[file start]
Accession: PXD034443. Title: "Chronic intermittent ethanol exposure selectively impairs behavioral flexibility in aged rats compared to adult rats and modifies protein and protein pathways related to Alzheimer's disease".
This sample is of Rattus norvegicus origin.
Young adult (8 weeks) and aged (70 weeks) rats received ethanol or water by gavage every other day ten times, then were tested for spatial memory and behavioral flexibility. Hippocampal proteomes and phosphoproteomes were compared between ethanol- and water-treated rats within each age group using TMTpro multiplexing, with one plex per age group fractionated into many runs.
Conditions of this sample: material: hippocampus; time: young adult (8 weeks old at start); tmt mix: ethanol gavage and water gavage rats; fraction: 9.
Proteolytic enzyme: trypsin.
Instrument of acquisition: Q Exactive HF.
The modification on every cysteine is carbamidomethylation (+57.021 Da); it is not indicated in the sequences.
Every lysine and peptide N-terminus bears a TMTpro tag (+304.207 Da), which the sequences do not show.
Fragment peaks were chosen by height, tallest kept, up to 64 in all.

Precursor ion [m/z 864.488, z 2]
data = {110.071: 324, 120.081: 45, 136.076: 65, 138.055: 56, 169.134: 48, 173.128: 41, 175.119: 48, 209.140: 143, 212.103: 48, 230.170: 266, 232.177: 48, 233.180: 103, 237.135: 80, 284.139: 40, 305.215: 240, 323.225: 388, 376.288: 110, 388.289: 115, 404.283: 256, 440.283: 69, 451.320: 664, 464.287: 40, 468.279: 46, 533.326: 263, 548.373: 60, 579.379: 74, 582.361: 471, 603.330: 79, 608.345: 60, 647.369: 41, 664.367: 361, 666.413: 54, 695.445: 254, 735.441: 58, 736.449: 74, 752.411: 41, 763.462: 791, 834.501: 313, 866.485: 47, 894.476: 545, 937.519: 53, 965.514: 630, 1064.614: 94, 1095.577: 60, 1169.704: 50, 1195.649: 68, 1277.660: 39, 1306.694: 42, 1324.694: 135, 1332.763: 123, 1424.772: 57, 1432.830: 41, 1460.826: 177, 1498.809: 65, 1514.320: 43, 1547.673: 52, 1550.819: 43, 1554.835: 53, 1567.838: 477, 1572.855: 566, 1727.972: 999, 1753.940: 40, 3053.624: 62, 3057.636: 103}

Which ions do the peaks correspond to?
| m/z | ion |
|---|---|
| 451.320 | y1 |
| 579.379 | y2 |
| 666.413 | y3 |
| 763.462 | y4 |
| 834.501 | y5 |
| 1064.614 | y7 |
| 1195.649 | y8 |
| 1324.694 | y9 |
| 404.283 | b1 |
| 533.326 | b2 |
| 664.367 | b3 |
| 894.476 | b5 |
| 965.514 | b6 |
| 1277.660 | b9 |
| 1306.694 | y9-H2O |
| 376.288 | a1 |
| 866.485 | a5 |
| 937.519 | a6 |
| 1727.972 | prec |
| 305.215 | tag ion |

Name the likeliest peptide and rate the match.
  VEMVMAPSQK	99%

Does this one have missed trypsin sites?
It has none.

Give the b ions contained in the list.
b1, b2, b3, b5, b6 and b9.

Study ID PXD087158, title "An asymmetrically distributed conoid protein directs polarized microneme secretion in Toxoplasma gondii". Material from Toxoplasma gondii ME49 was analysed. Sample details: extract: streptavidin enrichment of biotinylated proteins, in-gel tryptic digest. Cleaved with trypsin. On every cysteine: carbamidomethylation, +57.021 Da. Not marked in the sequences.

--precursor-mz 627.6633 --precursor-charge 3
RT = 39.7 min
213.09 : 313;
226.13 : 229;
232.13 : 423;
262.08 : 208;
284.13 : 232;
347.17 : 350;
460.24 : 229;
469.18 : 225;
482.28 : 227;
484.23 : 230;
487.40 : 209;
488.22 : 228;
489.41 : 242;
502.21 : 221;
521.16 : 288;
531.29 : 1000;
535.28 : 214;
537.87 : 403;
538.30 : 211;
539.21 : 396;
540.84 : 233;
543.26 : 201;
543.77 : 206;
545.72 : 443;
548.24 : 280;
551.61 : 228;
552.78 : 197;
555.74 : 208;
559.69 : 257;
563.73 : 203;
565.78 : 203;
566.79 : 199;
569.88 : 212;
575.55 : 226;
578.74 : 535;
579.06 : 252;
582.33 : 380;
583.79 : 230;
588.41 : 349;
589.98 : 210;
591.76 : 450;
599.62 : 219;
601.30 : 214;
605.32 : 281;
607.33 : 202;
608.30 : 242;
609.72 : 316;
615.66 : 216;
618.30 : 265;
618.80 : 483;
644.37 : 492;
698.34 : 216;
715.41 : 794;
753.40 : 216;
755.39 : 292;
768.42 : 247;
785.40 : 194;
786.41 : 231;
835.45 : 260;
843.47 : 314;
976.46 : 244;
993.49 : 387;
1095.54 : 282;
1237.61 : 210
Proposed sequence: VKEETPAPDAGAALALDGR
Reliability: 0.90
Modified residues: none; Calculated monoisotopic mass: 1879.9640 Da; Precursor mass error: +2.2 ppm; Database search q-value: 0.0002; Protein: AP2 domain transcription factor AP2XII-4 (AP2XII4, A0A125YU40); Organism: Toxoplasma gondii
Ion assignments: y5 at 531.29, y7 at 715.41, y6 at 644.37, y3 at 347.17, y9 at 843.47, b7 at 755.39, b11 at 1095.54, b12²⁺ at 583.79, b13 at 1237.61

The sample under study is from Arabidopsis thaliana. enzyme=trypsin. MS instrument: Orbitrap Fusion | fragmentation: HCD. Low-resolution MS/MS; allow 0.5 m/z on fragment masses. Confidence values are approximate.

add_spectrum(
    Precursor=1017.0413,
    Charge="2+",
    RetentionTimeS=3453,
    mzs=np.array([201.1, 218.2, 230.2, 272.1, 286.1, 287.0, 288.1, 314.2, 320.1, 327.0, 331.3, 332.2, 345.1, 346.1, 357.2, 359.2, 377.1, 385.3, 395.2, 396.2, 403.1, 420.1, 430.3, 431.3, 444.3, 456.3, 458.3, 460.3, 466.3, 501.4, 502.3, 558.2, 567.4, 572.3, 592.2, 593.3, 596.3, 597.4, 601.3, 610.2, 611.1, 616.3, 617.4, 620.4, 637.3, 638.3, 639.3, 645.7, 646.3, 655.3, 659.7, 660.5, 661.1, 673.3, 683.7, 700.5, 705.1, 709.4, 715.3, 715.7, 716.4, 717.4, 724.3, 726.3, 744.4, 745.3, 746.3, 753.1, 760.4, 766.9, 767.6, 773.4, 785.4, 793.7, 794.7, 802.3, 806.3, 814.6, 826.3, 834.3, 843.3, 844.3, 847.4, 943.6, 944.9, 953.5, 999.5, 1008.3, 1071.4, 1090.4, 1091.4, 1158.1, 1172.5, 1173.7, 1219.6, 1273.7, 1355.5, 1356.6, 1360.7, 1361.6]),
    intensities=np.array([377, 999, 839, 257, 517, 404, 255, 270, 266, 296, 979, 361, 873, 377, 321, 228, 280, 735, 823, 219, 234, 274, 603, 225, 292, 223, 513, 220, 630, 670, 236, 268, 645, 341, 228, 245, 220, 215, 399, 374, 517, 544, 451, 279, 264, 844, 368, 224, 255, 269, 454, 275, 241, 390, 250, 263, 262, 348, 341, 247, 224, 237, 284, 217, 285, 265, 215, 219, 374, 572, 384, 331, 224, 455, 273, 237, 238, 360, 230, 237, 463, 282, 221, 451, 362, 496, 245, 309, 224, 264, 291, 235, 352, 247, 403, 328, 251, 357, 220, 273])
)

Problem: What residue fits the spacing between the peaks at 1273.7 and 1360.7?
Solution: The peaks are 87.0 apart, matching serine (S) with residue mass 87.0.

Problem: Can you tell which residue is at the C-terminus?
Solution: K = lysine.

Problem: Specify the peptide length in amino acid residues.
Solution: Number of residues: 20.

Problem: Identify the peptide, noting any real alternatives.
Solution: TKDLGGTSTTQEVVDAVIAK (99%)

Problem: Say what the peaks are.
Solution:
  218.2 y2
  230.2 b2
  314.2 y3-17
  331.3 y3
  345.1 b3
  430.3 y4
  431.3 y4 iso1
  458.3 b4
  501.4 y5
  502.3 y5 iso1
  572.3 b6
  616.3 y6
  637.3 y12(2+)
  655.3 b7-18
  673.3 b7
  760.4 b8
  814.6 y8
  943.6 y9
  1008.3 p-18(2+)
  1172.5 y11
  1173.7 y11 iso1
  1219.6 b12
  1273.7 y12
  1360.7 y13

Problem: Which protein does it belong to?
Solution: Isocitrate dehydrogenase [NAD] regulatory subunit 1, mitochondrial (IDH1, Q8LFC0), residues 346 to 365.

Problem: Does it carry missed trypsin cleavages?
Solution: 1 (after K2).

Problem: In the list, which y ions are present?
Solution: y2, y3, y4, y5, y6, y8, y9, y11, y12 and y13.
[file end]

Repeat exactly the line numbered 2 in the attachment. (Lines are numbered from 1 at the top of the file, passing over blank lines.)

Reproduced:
This sample is of Rattus norvegicus origin.